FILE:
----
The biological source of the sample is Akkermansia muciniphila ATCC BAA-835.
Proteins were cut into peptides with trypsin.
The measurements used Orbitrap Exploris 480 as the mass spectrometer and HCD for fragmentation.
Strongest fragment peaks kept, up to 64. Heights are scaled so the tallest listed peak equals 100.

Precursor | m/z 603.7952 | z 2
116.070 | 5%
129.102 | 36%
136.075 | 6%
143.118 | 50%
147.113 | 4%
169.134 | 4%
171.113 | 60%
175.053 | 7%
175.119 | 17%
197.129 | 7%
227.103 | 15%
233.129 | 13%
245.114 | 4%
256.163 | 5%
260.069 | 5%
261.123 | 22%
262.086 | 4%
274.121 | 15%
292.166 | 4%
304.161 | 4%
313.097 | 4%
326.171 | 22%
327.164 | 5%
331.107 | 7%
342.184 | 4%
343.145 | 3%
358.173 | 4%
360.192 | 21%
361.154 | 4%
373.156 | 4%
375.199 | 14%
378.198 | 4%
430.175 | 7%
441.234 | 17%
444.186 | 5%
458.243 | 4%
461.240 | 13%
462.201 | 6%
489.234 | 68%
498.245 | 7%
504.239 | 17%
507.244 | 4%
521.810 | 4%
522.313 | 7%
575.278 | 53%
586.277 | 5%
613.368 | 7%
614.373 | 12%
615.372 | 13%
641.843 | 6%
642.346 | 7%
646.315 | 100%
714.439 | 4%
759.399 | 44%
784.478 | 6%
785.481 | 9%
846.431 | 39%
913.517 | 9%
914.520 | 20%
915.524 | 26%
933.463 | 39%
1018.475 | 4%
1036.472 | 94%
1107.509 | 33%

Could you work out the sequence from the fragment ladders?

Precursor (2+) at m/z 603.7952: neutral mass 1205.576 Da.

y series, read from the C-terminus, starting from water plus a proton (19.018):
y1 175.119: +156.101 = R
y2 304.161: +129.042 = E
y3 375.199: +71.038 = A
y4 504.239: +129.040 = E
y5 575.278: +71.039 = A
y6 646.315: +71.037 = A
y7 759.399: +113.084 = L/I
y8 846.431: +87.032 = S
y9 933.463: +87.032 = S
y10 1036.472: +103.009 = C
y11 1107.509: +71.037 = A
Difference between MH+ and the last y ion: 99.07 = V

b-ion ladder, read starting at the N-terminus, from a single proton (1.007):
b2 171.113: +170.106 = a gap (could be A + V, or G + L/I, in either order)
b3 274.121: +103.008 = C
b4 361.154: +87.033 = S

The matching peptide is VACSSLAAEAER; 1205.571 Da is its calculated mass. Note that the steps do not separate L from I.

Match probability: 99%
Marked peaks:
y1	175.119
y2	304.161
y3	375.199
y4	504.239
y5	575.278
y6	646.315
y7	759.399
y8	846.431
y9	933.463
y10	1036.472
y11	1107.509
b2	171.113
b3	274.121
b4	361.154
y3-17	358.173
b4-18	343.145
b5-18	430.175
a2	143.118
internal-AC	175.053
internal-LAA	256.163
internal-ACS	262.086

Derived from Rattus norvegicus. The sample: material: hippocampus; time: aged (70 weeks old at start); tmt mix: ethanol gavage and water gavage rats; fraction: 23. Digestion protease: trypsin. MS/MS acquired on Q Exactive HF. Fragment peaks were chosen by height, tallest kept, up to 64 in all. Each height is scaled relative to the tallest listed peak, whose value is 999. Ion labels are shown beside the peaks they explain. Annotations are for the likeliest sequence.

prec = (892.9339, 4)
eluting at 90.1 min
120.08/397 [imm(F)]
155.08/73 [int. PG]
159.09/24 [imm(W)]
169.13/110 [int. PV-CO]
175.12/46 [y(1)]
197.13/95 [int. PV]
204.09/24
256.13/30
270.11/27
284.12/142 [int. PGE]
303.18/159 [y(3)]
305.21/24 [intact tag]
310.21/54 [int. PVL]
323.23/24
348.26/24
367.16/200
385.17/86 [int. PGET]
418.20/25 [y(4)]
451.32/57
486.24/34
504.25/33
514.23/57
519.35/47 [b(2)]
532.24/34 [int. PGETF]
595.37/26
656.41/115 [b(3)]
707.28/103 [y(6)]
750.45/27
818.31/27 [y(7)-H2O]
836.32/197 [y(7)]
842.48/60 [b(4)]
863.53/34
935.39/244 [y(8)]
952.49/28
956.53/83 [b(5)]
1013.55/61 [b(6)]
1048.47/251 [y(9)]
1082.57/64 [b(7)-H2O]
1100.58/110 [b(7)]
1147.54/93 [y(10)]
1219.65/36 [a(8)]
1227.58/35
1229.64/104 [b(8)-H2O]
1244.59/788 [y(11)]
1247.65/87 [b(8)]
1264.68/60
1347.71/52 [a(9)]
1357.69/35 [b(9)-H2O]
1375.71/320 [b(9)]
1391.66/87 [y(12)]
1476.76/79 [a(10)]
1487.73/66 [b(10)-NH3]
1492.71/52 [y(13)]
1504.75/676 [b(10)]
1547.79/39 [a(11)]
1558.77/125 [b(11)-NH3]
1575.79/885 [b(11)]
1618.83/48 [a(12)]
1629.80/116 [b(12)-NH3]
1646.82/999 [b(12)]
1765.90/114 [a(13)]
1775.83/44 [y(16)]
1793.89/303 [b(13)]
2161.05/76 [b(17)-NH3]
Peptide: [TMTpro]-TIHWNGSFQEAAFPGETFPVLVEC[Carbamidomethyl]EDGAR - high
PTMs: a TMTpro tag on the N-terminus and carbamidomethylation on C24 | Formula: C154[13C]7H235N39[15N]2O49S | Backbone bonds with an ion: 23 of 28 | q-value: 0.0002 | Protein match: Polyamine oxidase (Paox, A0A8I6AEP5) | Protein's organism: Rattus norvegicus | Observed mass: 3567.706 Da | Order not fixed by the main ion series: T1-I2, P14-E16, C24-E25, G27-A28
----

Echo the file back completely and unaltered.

The biological source of the sample is Akkermansia muciniphila ATCC BAA-835.
Proteins were cut into peptides with trypsin.
The measurements used Orbitrap Exploris 480 as the mass spectrometer and HCD for fragmentation.
Strongest fragment peaks kept, up to 64. Heights are scaled so the tallest listed peak equals 100.

Precursor | m/z 603.7952 | z 2
116.070 | 5%
129.102 | 36%
136.075 | 6%
143.118 | 50%
147.113 | 4%
169.134 | 4%
171.113 | 60%
175.053 | 7%
175.119 | 17%
197.129 | 7%
227.103 | 15%
233.129 | 13%
245.114 | 4%
256.163 | 5%
260.069 | 5%
261.123 | 22%
262.086 | 4%
274.121 | 15%
292.166 | 4%
304.161 | 4%
313.097 | 4%
326.171 | 22%
327.164 | 5%
331.107 | 7%
342.184 | 4%
343.145 | 3%
358.173 | 4%
360.192 | 21%
361.154 | 4%
373.156 | 4%
375.199 | 14%
378.198 | 4%
430.175 | 7%
441.234 | 17%
444.186 | 5%
458.243 | 4%
461.240 | 13%
462.201 | 6%
489.234 | 68%
498.245 | 7%
504.239 | 17%
507.244 | 4%
521.810 | 4%
522.313 | 7%
575.278 | 53%
586.277 | 5%
613.368 | 7%
614.373 | 12%
615.372 | 13%
641.843 | 6%
642.346 | 7%
646.315 | 100%
714.439 | 4%
759.399 | 44%
784.478 | 6%
785.481 | 9%
846.431 | 39%
913.517 | 9%
914.520 | 20%
915.524 | 26%
933.463 | 39%
1018.475 | 4%
1036.472 | 94%
1107.509 | 33%

Could you work out the sequence from the fragment ladders?

Precursor (2+) at m/z 603.7952: neutral mass 1205.576 Da.

y series, read from the C-terminus, starting from water plus a proton (19.018):
y1 175.119: +156.101 = R
y2 304.161: +129.042 = E
y3 375.199: +71.038 = A
y4 504.239: +129.040 = E
y5 575.278: +71.039 = A
y6 646.315: +71.037 = A
y7 759.399: +113.084 = L/I
y8 846.431: +87.032 = S
y9 933.463: +87.032 = S
y10 1036.472: +103.009 = C
y11 1107.509: +71.037 = A
Difference between MH+ and the last y ion: 99.07 = V

b-ion ladder, read starting at the N-terminus, from a single proton (1.007):
b2 171.113: +170.106 = a gap (could be A + V, or G + L/I, in either order)
b3 274.121: +103.008 = C
b4 361.154: +87.033 = S

The matching peptide is VACSSLAAEAER; 1205.571 Da is its calculated mass. Note that the steps do not separate L from I.

Match probability: 99%
Marked peaks:
y1	175.119
y2	304.161
y3	375.199
y4	504.239
y5	575.278
y6	646.315
y7	759.399
y8	846.431
y9	933.463
y10	1036.472
y11	1107.509
b2	171.113
b3	274.121
b4	361.154
y3-17	358.173
b4-18	343.145
b5-18	430.175
a2	143.118
internal-AC	175.053
internal-LAA	256.163
internal-ACS	262.086

Derived from Rattus norvegicus. The sample: material: hippocampus; time: aged (70 weeks old at start); tmt mix: ethanol gavage and water gavage rats; fraction: 23. Digestion protease: trypsin. MS/MS acquired on Q Exactive HF. Fragment peaks were chosen by height, tallest kept, up to 64 in all. Each height is scaled relative to the tallest listed peak, whose value is 999. Ion labels are shown beside the peaks they explain. Annotations are for the likeliest sequence.

prec = (892.9339, 4)
eluting at 90.1 min
120.08/397 [imm(F)]
155.08/73 [int. PG]
159.09/24 [imm(W)]
169.13/110 [int. PV-CO]
175.12/46 [y(1)]
197.13/95 [int. PV]
204.09/24
256.13/30
270.11/27
284.12/142 [int. PGE]
303.18/159 [y(3)]
305.21/24 [intact tag]
310.21/54 [int. PVL]
323.23/24
348.26/24
367.16/200
385.17/86 [int. PGET]
418.20/25 [y(4)]
451.32/57
486.24/34
504.25/33
514.23/57
519.35/47 [b(2)]
532.24/34 [int. PGETF]
595.37/26
656.41/115 [b(3)]
707.28/103 [y(6)]
750.45/27
818.31/27 [y(7)-H2O]
836.32/197 [y(7)]
842.48/60 [b(4)]
863.53/34
935.39/244 [y(8)]
952.49/28
956.53/83 [b(5)]
1013.55/61 [b(6)]
1048.47/251 [y(9)]
1082.57/64 [b(7)-H2O]
1100.58/110 [b(7)]
1147.54/93 [y(10)]
1219.65/36 [a(8)]
1227.58/35
1229.64/104 [b(8)-H2O]
1244.59/788 [y(11)]
1247.65/87 [b(8)]
1264.68/60
1347.71/52 [a(9)]
1357.69/35 [b(9)-H2O]
1375.71/320 [b(9)]
1391.66/87 [y(12)]
1476.76/79 [a(10)]
1487.73/66 [b(10)-NH3]
1492.71/52 [y(13)]
1504.75/676 [b(10)]
1547.79/39 [a(11)]
1558.77/125 [b(11)-NH3]
1575.79/885 [b(11)]
1618.83/48 [a(12)]
1629.80/116 [b(12)-NH3]
1646.82/999 [b(12)]
1765.90/114 [a(13)]
1775.83/44 [y(16)]
1793.89/303 [b(13)]
2161.05/76 [b(17)-NH3]
Peptide: [TMTpro]-TIHWNGSFQEAAFPGETFPVLVEC[Carbamidomethyl]EDGAR - high
PTMs: a TMTpro tag on the N-terminus and carbamidomethylation on C24 | Formula: C154[13C]7H235N39[15N]2O49S | Backbone bonds with an ion: 23 of 28 | q-value: 0.0002 | Protein match: Polyamine oxidase (Paox, A0A8I6AEP5) | Protein's organism: Rattus norvegicus | Observed mass: 3567.706 Da | Order not fixed by the main ion series: T1-I2, P14-E16, C24-E25, G27-A28